Chicago’s Thai food scene continues to grow with the opening of Thai restuarants pretty much always being a thing. Which ones do you try first (or ever) is also a thing you have to figure out. For me it simply comes down to the menu and maybe the presentation of it. What I mean when I say the menu plays a big part in whether or not I’m going to check a spot out is what do they have, if anything, that sets them apart from other Thai spots in town. So I’m looking for more than the usual suspects as far as Pad Thai or spring rolls and so forth. Just like with any other cuisine I’m always on the prowl for regional offerings too which is what got me into Tuk Tuk Thai Isan on Clark a few doors down from the old Century Mall. It's owned by the family who runs Green Tea Japanese Restaurant which is also on Clark up in Lincoln Park (across from Francis Parker school). They’re Thai and figured why not open a spot serving the food they typically make for themselves at home and family gatherings and the likes. The family has roots in Northeast Thailand which is the Isan region up near Laos.

Recently Opened in Lakeview 

The food of the region is famous for being very spicy and pungent and well seasoned with fresh herbs and fermented fish being abundant. This cuisine has more in common with that of Laos then the rest of Thailand, as the people of Isan have been more heavily influenced by the neighboring country's culture than a place like Bangkok. They even speak in a dialect closely related to Laos and thus food is also more like Lao cuisine than it is Thai in alot of ways. So it’s always nice to get an Isan option since there’s just one Lao restaurant in Chicago and it’s only a ghost kitchen at the moment. Tuk Tuk is planning on getting a liquor license but it’s byob for now so bring some beer and some friends bc the menu is the type that’s really good for sharing. Of course we had to start with a papaya salad and we chose the Isan style which comes pounded with green beans, tomatoes, garlic, lime dressing, fish sauce, thai chili with fermented anchovies and salted crabs. This had that funk one wants when they want a proper papaya salad. We also got an order of the fried meatballs (pork) aka Laab Moo Tod. My only complaint with them was some were really small and thus fried kind of hard. The larger meatballs were much juicier so maybe they could increase the size of them just a bit. A good start nonetheless.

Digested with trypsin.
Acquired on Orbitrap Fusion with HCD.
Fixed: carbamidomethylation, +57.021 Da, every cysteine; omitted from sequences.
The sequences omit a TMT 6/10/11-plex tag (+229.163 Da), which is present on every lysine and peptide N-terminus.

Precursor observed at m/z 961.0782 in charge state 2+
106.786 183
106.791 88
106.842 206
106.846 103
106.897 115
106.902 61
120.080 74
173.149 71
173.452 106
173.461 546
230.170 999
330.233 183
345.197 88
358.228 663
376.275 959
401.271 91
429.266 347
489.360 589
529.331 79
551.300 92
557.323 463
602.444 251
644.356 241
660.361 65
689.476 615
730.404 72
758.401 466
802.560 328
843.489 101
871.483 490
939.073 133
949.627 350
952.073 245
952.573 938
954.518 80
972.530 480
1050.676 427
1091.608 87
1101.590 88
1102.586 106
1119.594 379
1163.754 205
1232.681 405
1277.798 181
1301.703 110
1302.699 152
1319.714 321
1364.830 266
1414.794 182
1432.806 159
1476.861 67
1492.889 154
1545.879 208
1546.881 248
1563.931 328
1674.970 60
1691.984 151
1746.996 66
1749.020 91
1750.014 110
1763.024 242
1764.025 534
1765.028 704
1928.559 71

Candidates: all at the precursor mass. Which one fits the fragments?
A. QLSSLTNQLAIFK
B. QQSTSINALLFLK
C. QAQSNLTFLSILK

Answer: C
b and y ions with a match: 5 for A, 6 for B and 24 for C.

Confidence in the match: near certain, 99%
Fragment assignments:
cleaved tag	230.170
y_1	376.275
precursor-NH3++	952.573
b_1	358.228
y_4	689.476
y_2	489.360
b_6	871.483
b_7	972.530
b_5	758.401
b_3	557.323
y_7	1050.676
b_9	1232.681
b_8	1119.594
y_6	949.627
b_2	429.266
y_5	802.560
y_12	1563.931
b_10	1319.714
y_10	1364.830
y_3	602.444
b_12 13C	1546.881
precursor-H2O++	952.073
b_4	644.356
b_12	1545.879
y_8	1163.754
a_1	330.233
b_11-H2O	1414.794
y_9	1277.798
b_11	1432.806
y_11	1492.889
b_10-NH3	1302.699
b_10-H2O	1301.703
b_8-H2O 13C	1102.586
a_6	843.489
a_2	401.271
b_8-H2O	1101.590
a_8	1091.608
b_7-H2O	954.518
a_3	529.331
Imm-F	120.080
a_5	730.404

Appetizers at Tuk Tuk Thai Isan 

Moving along we also tried a couple of the entrees as appetizers since there was four of us. We got the green curry with shrimp and also the Rad Nar with shrimp and both were a hit. In the case of the curry I enjoyed the fresh chunks of Thai eggplant that had clearly been cooked to order and not left in the pot to sit and get soft. It wasn’t the best curry I’ve had in town but it was a good one. As far as the Rad Nar we all liked that too. First off the shrimp that it came with were some of the better textured shrimp that I’ve had in Chicago in a long time. It was served up with fresh Chinese broccoli that still had a lot of snap which is how I like it. The gravy was pretty spot on and the noodles were soft as expected with them being covered in sauce but overall this dish was also a hit with the group. 

Shrimp Rad Nar